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Modeling the UB I Type Coastal U-boat

by Tom Koehl with minor edits from Tony Lovell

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My interest in the UB I class submarine goes back some forty years to 1959, when the Saturday Evening Post serialized a novel by Jack Finney, “The U-19’s Last Kill” (six parts, Aug 22 through Sept 26), the story of six ex-submariners who raise and restore a WWI U-boat to a minimal operating condition and proceed to rob the Queen Mary on the high seas. Jack Finney’s description of the boat, the restoration efforts and the voyage captured my imagination then, just as it does today. It’s a story of big boys playing with the ultimate toy! The book, published as Assault On A Queen, was later made into a forgettable movie, with Frank Sinatra in the protagonist role and the boat updated to a Hollywood facsimile of a WWII type VII, much to my disappointment.

The UB I class of Unterseeboot has been largely relegated to the background by chroniclers of the naval action of World War I. Perhaps because they lacked the impressive size and tonnage scores of their larger relations, but just as probably because they were comparatively few in number and operated in the more restricted waters of the Black Sea, Aegean, Adriatic and North Seas. Recent publications have brought out some of the quantitative data relative to their operations, but is is the more obscure narratives, a few of which have recently been reprinted, that really tell the story of the diminutive UB I boats and their minelaying derivative, the UC I class.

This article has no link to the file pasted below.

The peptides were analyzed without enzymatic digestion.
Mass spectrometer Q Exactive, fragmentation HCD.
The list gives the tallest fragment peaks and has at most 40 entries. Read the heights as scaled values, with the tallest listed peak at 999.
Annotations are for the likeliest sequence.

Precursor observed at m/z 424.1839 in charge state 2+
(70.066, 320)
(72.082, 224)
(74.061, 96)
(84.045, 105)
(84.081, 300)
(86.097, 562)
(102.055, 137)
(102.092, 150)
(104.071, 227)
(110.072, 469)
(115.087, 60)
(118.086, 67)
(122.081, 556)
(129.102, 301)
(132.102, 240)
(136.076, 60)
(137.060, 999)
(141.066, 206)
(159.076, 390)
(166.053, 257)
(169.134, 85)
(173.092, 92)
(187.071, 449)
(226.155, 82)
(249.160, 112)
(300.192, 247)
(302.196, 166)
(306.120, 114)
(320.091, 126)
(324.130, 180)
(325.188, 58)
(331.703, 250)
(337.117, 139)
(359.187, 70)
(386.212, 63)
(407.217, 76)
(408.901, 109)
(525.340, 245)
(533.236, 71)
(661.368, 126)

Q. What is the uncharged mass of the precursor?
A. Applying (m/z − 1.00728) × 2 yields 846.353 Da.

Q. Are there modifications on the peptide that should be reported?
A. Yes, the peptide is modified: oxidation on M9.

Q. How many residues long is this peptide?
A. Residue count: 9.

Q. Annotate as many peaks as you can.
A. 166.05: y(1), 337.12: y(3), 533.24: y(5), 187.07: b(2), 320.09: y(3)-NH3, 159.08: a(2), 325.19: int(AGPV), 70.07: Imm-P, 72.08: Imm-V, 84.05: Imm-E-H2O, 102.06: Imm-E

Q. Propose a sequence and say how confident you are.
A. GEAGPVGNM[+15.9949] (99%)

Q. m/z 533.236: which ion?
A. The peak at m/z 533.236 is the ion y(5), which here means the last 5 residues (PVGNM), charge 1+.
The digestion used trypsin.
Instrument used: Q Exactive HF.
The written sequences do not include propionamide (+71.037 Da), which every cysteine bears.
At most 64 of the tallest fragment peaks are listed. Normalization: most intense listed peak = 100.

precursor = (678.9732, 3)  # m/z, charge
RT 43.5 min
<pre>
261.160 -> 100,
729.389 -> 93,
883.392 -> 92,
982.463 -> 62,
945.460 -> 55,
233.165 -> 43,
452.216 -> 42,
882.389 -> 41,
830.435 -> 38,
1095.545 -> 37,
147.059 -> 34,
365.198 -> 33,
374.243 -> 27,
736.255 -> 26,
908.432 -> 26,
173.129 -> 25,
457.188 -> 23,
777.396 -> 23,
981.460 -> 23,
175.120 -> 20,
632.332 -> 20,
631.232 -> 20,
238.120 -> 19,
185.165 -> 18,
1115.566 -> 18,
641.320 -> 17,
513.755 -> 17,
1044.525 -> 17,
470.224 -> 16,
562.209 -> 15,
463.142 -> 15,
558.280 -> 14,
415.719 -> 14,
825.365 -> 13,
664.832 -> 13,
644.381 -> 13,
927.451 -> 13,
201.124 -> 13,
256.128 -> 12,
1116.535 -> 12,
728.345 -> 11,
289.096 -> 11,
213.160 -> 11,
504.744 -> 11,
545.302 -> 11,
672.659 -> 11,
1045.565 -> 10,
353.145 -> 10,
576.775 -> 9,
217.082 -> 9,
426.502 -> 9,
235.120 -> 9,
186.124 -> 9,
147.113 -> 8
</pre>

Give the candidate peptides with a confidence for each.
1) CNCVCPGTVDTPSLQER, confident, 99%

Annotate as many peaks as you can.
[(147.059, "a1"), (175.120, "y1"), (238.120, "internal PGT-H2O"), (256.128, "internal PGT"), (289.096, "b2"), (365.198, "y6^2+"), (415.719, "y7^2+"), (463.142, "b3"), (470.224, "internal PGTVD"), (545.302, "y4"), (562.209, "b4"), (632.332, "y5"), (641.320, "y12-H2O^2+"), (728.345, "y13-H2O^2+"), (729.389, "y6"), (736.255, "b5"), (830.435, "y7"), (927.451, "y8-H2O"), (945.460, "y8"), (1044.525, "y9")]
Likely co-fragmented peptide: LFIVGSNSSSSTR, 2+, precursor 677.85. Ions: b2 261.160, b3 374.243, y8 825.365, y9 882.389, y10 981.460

To quote Eberhard Rössler, one of the leading authorities on U-boat development, “The period preceding 1918, with few exceptions, was devoid of essential U-boat documentation. And the paucity of material from the Technical Office of the U-boat Inspectorate is the harder to bear in the light of the fact that those involved in the U-boat development of that era are no longer alive. Apart from the three famous publications dating back to 1919/20 and 1922 from Dr. Techel, Dr. Werner and Schurer on particular aspects of German submarine construction and the comprehensive work in tabular form of Erich Groner on German warships, very little additional information on German U-boat development has come from the archives.”

While researching a naval project at the Library of Congress in 1988, I stumbled upon the two illustrated articles in the German periodical Schiffbau, by Drs. Werner and Schurer, which described the development of the coastal UB boats and their minelaying cousins, the UC boats. Seeing the UB I was like a flashback and I photocopied as much as I could, but someone had preceded me and razored out several of the key pages from the text. I found two other important texts as well: Dr. Hans Techel’s early technical volume on U-boat development, and a difinitive two-volume work on submarines of the Imperial Austro-Hungarian Navy. Since the Library of Congress is not a lending library, I cross-referenced the inter-library exchange network and found the texts at several university libraries, whereupon I promptly requested loan copies for further study.

Building the UB I Type Submarine Model

Preparing the Plans